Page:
8 April 2021

RNA is at the prime focus of attention. Not only because of the various corona vaccines that are based on RNA technology, but also because of the therapeutic applications that are rapidly increasing in number. In an article in EMBO Molecular Medicine, researchers from Radboudumc, together with European colleagues, provide an up-to-date overview of the (im)possibilities of these intriguing RNA therapies.

 

Until recently, drugs targeting the RNA were considered a curiosity. They were mainly used in the research of rare diseases and personalized therapies. These RNA therapies are aimed at altering the RNA, which functions as an intermediate step between DNA (genes) and proteins. If there is an error in the DNA, you can try to correct that error in the RNA. This is possible by "masking" the wrong RNA piece, for example, with a piece of RNA that has been made specifically for a certain condition. With this strategy, the mistake can be corrected or made illegible.

 

RNA therapies on the rise

This new research area has undergone an enormous development in recent years. More than a dozen RNA drugs have now been approved for use in patients. Many other RNA-based drugs are at various stages of development. Although rare diseases are still a major target, many of these drugs are being developed for diseases that are common and that many people suffer from, such as hyperlipidemia (too much cholesterol in the blood) or certain types of cancers.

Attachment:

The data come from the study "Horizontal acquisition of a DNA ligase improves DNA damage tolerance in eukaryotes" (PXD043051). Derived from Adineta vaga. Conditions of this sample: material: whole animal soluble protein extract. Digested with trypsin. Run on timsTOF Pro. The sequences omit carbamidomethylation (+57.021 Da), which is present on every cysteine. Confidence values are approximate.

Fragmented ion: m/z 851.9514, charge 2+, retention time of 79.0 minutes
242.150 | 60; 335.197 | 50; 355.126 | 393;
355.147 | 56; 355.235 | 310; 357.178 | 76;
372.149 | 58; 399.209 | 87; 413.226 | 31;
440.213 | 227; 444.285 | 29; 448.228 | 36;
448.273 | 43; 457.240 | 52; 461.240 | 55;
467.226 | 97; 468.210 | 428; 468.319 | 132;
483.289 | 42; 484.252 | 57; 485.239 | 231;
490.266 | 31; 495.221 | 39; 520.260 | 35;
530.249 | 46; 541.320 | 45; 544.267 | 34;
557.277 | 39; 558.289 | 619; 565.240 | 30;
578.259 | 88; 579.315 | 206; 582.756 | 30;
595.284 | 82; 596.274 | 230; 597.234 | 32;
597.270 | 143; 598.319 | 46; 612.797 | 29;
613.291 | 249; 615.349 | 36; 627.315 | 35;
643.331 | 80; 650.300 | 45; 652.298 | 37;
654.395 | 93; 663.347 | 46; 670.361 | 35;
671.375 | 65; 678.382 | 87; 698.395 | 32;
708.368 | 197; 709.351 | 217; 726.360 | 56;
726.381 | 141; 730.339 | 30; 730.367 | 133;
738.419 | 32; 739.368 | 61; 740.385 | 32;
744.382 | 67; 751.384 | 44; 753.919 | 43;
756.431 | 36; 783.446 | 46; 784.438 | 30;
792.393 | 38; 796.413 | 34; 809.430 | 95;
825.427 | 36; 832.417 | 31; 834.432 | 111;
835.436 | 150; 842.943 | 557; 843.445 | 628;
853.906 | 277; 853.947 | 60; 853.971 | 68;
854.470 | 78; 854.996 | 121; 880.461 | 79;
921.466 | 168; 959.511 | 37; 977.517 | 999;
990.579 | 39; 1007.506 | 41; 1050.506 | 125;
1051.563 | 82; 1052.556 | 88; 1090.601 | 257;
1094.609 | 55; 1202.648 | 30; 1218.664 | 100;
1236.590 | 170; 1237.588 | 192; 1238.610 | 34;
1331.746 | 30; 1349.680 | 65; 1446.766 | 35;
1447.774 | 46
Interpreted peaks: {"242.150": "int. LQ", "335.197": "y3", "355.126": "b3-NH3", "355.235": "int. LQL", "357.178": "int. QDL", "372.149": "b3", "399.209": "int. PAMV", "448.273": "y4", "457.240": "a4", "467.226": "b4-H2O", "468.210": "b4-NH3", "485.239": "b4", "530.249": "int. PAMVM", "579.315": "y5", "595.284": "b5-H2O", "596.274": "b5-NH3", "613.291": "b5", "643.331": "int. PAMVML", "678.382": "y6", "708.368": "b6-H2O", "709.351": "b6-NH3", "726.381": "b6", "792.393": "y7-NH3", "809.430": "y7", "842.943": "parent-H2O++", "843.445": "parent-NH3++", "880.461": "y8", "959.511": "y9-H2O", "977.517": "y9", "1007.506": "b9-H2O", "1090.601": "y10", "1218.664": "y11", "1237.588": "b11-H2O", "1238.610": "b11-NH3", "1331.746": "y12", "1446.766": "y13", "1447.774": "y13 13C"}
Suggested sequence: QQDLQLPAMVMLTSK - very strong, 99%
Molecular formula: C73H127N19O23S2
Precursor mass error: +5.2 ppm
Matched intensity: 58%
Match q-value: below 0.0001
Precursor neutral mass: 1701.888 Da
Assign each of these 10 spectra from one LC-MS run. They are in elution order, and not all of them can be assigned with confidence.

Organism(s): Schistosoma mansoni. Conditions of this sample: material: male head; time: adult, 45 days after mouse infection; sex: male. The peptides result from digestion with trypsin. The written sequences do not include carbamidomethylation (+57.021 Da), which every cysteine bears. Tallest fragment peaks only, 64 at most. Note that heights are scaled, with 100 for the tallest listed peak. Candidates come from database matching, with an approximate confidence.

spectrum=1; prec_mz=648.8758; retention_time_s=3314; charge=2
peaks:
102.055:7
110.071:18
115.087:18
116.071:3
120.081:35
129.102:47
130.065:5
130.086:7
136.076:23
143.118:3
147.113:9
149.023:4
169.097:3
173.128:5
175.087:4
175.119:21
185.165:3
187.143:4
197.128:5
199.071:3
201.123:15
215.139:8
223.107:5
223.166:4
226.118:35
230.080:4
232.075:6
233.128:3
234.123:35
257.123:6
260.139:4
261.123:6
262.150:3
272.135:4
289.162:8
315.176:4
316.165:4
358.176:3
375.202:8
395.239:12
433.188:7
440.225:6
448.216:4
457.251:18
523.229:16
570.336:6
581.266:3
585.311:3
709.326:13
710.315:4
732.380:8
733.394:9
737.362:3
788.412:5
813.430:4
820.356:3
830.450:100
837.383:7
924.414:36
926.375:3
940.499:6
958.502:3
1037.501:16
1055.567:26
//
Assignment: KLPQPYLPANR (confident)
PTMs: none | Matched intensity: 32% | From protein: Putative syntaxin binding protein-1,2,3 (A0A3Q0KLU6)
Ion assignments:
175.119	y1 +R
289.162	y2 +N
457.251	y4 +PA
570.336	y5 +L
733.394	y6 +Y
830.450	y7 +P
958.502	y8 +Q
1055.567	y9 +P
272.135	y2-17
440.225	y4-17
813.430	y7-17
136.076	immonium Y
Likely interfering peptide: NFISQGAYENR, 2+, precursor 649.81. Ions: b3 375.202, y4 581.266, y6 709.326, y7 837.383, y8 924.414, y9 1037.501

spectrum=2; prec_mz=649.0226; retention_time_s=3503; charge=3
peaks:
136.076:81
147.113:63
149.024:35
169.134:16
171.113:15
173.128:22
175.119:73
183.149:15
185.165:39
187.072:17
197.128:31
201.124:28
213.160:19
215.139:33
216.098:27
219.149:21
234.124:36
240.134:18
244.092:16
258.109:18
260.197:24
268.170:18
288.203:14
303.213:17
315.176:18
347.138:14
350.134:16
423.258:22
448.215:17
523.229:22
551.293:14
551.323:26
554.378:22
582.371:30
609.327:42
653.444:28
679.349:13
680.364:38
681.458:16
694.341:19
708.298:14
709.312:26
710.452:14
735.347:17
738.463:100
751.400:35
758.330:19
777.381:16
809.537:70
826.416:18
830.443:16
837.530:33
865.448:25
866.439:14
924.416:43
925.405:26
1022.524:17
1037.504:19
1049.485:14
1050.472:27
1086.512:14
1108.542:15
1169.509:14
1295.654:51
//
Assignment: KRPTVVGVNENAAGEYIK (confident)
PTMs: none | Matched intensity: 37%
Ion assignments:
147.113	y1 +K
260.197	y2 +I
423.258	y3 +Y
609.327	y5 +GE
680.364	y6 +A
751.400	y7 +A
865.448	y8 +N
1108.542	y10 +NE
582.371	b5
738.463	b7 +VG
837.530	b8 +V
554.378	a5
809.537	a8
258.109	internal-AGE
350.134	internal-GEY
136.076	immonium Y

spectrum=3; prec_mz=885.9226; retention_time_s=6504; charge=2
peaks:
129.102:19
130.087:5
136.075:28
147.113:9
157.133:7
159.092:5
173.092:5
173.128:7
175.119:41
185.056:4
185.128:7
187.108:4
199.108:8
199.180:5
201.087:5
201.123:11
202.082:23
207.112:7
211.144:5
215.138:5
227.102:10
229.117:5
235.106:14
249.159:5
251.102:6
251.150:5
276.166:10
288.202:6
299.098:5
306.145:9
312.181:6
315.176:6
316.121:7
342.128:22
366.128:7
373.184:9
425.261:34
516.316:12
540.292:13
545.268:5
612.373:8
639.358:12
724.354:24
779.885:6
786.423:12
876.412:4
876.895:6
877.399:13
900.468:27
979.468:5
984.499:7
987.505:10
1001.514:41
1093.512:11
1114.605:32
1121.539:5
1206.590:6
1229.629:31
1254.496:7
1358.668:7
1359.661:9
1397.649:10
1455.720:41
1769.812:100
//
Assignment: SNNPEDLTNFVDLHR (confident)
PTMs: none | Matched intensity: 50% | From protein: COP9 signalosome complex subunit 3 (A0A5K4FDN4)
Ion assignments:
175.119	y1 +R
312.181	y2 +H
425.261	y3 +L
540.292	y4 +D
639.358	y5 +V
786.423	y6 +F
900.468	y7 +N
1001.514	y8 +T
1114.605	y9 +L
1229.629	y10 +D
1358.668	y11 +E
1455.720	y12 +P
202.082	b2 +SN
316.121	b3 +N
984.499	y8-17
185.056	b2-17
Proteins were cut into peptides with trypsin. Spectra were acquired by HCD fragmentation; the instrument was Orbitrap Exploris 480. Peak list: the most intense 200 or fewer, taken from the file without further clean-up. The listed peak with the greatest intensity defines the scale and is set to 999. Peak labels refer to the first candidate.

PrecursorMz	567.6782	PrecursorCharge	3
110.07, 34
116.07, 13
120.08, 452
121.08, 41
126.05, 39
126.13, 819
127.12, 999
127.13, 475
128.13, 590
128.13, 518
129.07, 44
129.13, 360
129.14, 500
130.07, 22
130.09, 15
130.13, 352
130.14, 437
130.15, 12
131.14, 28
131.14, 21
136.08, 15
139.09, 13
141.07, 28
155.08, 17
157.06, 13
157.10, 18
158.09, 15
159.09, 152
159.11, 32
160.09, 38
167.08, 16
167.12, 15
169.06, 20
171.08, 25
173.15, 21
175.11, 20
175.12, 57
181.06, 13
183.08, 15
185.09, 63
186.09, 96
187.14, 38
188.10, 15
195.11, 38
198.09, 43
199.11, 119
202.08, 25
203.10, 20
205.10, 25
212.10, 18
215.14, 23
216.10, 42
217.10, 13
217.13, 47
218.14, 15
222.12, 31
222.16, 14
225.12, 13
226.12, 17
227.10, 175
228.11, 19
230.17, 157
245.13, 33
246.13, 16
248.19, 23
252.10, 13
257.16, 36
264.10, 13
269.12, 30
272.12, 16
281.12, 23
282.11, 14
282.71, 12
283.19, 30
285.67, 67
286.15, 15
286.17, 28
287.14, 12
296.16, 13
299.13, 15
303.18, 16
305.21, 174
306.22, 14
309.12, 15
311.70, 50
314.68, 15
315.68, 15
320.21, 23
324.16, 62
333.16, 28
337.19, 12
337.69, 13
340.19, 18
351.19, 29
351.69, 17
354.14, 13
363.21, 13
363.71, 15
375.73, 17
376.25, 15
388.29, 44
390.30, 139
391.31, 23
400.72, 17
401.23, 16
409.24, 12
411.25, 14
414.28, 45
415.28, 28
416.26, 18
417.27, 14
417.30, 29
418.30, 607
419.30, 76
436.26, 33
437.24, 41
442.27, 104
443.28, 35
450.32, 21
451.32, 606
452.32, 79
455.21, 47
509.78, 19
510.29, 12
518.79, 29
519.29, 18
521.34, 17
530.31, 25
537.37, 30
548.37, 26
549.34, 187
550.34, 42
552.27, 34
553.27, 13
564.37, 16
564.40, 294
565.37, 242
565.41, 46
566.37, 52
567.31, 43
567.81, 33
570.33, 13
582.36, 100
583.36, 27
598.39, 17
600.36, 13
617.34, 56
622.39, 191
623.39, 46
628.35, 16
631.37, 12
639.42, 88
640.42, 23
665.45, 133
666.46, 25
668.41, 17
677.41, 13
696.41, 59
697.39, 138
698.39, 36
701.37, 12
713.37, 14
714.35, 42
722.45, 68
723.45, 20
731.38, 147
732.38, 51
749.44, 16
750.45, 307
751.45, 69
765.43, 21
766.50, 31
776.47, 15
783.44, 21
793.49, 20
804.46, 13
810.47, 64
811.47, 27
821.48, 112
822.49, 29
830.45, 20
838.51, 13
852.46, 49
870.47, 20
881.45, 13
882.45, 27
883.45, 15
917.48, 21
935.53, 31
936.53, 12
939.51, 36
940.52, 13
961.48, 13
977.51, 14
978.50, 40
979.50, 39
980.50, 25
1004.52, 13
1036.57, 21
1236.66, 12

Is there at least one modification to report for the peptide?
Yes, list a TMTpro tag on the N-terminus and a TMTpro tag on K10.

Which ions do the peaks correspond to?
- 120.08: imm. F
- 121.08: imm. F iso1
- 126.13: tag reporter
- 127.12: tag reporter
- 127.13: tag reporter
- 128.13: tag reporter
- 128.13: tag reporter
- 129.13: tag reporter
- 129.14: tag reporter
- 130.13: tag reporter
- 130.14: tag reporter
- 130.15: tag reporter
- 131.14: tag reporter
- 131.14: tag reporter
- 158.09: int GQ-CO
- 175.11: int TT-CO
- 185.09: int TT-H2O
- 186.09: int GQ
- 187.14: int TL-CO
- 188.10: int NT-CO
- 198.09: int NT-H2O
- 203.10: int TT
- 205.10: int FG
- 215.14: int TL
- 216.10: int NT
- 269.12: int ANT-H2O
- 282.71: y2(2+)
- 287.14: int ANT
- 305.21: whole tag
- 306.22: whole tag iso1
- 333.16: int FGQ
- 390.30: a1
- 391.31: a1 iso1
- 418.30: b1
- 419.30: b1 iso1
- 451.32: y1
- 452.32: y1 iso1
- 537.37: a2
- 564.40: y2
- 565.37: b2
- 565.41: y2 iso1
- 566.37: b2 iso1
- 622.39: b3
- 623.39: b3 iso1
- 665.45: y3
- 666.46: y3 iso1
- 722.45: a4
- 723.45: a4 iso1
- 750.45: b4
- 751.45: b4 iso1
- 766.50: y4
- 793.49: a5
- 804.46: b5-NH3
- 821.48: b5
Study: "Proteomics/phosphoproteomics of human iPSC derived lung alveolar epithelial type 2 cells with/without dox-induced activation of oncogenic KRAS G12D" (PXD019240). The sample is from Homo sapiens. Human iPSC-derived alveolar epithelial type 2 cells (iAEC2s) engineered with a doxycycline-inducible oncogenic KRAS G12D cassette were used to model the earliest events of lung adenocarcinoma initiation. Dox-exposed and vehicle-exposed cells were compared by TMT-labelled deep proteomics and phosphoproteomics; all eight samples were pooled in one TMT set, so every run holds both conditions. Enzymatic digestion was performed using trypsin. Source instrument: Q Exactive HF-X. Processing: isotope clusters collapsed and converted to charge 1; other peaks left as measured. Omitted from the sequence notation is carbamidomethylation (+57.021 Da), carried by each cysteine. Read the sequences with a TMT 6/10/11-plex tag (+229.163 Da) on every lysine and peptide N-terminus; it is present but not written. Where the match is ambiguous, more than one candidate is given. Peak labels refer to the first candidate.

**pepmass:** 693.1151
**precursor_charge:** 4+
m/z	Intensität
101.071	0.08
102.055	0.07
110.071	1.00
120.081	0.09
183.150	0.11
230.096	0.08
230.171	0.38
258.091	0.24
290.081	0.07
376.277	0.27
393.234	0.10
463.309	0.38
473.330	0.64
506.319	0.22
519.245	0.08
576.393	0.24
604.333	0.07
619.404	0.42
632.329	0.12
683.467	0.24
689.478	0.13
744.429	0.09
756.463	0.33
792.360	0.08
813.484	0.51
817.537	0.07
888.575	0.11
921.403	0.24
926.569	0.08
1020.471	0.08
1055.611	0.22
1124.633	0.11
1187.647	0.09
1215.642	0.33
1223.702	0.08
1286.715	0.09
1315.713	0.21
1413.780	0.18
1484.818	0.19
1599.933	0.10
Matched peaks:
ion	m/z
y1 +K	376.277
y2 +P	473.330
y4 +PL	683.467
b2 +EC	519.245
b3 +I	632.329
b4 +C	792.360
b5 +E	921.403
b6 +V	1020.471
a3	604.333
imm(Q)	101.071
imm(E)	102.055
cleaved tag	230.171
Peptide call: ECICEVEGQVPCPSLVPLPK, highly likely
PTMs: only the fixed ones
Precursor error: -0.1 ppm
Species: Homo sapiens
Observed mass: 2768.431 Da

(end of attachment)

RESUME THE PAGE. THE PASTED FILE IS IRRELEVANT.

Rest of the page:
Delivery is key

Alex Garanto, researcher at the Department of Pediatrics at Radboudumc and one of the authors of the paper: “The main hurdle for this type of medicine is delivery. The RNA must be delivered to the correct tissue or organ, because it has to do its job just there and nowhere else. In addition, you also have to consider how you can effectively get it into the cells, because not all cells actively absorb an RNA drug. This is an essential step, because the RNA can only do its job if it penetrates the right cells.”

 

Progress

The article in EMBO Molecular Medicine, written with colleagues from Leiden and thirteen European countries who are all studying the development of RNA therapies, focuses on this issue of the ‘delivery’. Professor of Molecular Therapy for Inherited Retinal Diseases Rob Collin, also a co-author in this publication, was recently interviewed about these developments in the NRC: “In recent years, we have made enormous progress in a better and more effective delivery of these RNA drugs to patients, whereby safety is also an important aspect in the development and evaluation of these drugs.”

 

European cooperation

The 22 authors of the paper are part of the European COST (Cooperation of Science and Technology) consortium. Via this European network (www.antisenserna.eu) they bundle their knowledge and expertise to develop meaningful RNA therapies for patients.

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Paper in EMBO Molecular Medicine: Delivery of oligonucleotide-based therapeutics: challenges and opportunities - Suzan M Hammond, Annemieke Aartsma-Rus, Sandra Alves, Sven E Borgos, Ronald A M Buijsen, Rob W J Collin, Giuseppina Covello, Michela A Denti, Lourdes R Desviat, Lucía Echevarría, Camilla Foged, Gisela Gaina, Alejandro Garanto, Aurelie T Goyenvalle, Magdalena Guzowska, Irina Holodnuka, David R Jones, Sabine Krause, Taavi Lehto, Marisol Montolio, Willeke Van Roon-Mom & Virginia Arechavala-Gomeza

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